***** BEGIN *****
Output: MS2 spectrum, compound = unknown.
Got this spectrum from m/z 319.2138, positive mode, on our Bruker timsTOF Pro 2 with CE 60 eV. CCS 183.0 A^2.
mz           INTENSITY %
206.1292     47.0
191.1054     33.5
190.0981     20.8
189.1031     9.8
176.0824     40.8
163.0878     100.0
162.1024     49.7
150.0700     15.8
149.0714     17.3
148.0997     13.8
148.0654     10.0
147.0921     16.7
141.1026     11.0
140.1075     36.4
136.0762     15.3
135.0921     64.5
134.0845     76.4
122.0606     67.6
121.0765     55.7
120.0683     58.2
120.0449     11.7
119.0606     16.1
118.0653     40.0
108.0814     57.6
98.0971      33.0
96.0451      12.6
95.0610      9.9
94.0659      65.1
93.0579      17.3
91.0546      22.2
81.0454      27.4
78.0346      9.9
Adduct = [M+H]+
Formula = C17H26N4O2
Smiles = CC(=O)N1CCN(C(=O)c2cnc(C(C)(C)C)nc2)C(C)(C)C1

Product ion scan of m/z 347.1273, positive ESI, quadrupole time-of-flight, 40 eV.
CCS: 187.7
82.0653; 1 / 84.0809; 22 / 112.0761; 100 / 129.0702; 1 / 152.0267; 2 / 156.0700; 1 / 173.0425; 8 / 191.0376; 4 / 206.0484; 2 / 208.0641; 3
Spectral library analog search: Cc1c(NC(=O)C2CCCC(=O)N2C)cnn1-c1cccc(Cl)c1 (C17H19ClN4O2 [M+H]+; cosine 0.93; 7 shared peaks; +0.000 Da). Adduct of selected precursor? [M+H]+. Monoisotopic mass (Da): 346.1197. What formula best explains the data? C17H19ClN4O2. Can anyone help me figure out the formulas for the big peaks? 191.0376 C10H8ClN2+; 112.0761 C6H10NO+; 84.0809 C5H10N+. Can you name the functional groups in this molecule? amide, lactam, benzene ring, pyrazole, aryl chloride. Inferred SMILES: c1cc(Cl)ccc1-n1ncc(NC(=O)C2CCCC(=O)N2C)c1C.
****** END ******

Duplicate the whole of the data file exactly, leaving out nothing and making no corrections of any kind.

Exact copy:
Output: MS2 spectrum, compound = unknown.
Got this spectrum from m/z 319.2138, positive mode, on our Bruker timsTOF Pro 2 with CE 60 eV. CCS 183.0 A^2.
mz           INTENSITY %
206.1292     47.0
191.1054     33.5
190.0981     20.8
189.1031     9.8
176.0824     40.8
163.0878     100.0
162.1024     49.7
150.0700     15.8
149.0714     17.3
148.0997     13.8
148.0654     10.0
147.0921     16.7
141.1026     11.0
140.1075     36.4
136.0762     15.3
135.0921     64.5
134.0845     76.4
122.0606     67.6
121.0765     55.7
120.0683     58.2
120.0449     11.7
119.0606     16.1
118.0653     40.0
108.0814     57.6
98.0971      33.0
96.0451      12.6
95.0610      9.9
94.0659      65.1
93.0579      17.3
91.0546      22.2
81.0454      27.4
78.0346      9.9
Adduct = [M+H]+
Formula = C17H26N4O2
Smiles = CC(=O)N1CCN(C(=O)c2cnc(C(C)(C)C)nc2)C(C)(C)C1

Product ion scan of m/z 347.1273, positive ESI, quadrupole time-of-flight, 40 eV.
CCS: 187.7
82.0653; 1 / 84.0809; 22 / 112.0761; 100 / 129.0702; 1 / 152.0267; 2 / 156.0700; 1 / 173.0425; 8 / 191.0376; 4 / 206.0484; 2 / 208.0641; 3
Spectral library analog search: Cc1c(NC(=O)C2CCCC(=O)N2C)cnn1-c1cccc(Cl)c1 (C17H19ClN4O2 [M+H]+; cosine 0.93; 7 shared peaks; +0.000 Da). Adduct of selected precursor? [M+H]+. Monoisotopic mass (Da): 346.1197. What formula best explains the data? C17H19ClN4O2. Can anyone help me figure out the formulas for the big peaks? 191.0376 C10H8ClN2+; 112.0761 C6H10NO+; 84.0809 C5H10N+. Can you name the functional groups in this molecule? amide, lactam, benzene ring, pyrazole, aryl chloride. Inferred SMILES: c1cc(Cl)ccc1-n1ncc(NC(=O)C2CCCC(=O)N2C)c1C.